And the film pulls no punches when it comes to showing the social negatives associated with amateur chess. The players express some opinions that would surely make a USCF official blanche. One character questions whether women can compete as equals against men in chess. Another actively schemes to drive the two main female characters away from the tournament by spreading false gossip. A third bemoans the fact that chess is a dead-end, where even the top players cannot make a decent living.

Early in the film, one of the characters exclaims to her father, “Oh great, just because Mom is out of town, I have to come to the chess-geek convention.” Now that’s painful realism for you!

And yet, the film’s accuracy is also its very greatest charm. The tournament hall scenes show real players using real USCF equipment (vinyl boards and BHB clocks). There is a large, blue USCF banner hanging on the wall. And the movie makes it very clear, through constant dialogue references, that this is supposed to be a USCF-rated tournament.

In fact, the scenes with the actual chess play come across very well. When the friends are gathered together at Mary’s house before the tourament, they play some casual blitz games. To the director’s credit, these games actually look like real blitz games. During the tournament itself, the camera pans from board to board, stopping for a few minutes of dialogue as each game begins or ends. That, too, is a pretty fair representation of how it really happens, as opposed to our hyperreal expectation of how it should happen in the movies,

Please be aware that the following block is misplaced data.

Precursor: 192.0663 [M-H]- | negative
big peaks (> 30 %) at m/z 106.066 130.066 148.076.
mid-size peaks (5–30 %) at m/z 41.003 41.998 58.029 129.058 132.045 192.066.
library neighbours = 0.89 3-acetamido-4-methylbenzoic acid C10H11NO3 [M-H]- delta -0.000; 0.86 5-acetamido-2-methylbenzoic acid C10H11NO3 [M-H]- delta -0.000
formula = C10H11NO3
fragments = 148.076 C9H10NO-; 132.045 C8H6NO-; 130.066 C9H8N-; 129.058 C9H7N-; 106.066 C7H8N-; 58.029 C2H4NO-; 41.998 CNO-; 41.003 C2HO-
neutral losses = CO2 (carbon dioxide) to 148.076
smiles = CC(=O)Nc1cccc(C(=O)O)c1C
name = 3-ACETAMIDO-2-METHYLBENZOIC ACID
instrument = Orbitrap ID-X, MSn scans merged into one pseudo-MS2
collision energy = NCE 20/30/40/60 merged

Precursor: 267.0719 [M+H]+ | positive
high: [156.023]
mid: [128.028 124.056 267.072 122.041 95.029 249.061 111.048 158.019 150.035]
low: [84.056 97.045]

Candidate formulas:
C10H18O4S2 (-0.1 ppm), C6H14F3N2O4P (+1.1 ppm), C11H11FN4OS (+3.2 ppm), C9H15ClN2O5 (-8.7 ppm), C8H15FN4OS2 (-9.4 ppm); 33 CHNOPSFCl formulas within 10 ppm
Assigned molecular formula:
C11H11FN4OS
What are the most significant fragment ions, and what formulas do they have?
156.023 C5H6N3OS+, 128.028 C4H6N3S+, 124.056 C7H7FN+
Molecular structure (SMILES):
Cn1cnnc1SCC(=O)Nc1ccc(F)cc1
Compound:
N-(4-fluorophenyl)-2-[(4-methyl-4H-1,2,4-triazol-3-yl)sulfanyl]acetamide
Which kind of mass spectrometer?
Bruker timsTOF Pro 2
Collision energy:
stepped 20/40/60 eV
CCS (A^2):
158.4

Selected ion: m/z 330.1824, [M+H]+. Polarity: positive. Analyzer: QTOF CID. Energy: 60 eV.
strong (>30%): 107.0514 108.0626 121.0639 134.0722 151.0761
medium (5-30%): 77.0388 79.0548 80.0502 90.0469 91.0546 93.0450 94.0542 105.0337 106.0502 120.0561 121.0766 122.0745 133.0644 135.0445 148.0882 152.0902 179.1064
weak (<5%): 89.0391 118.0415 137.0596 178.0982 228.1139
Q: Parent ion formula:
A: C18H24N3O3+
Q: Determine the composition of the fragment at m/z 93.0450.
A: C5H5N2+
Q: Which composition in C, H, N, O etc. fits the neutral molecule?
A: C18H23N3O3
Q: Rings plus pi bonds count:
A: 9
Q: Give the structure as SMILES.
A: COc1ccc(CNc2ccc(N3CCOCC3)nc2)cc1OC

What comes through most clearly, in this cinematic photograph of the USCF universe, is that these very average characters have the same life problems off the board as they do on the board. Chess, like life, is a game of open information. The challenge is to see deeply enough into the situation to notice the fine details.

Nothing is lost by revealing to the reader that Sam and Mary find each other over the board (literally), or that Gary learns that he needs to take more risks (both in chess and in his social life), or that Mo and Kyle finally come to a new and deeper appreciation of their relationship as brothers. There is no “secret ending” here, just as there are no “hidden moves” in a game of chess. You simply have to look more deeply to find the answers that were there all the time. Answers to problems that you, the viewer, have had in your own life and on your own board from time to time.

If the USCF had a sense of humor, they would show this film publicly at every National Event. It will undoubtedly become an underground classic on the chess circuit. I can think of no better recruitment film for new members for the federation’s 2,200 affiliated clubs and chess businesses. Veteran chessplayers will also appreciate the movie’s no-nonsense realism.

“In the Open” is not a hyperreal rendering of what chess should be like. Instead, it is very much a time capsule movie of how we actually played it.


For information on how to order your copy of “In the Open,” contact Laura Sherman (of Wild Heart Films) at laurasherman@earthlink.net.

Buy the film [Note: The Campbell Report is not involved in movie orders in any fashion. This link is provided for information only.]

Copyright © 1999 Eric C. Johnson, All Rights Reserved.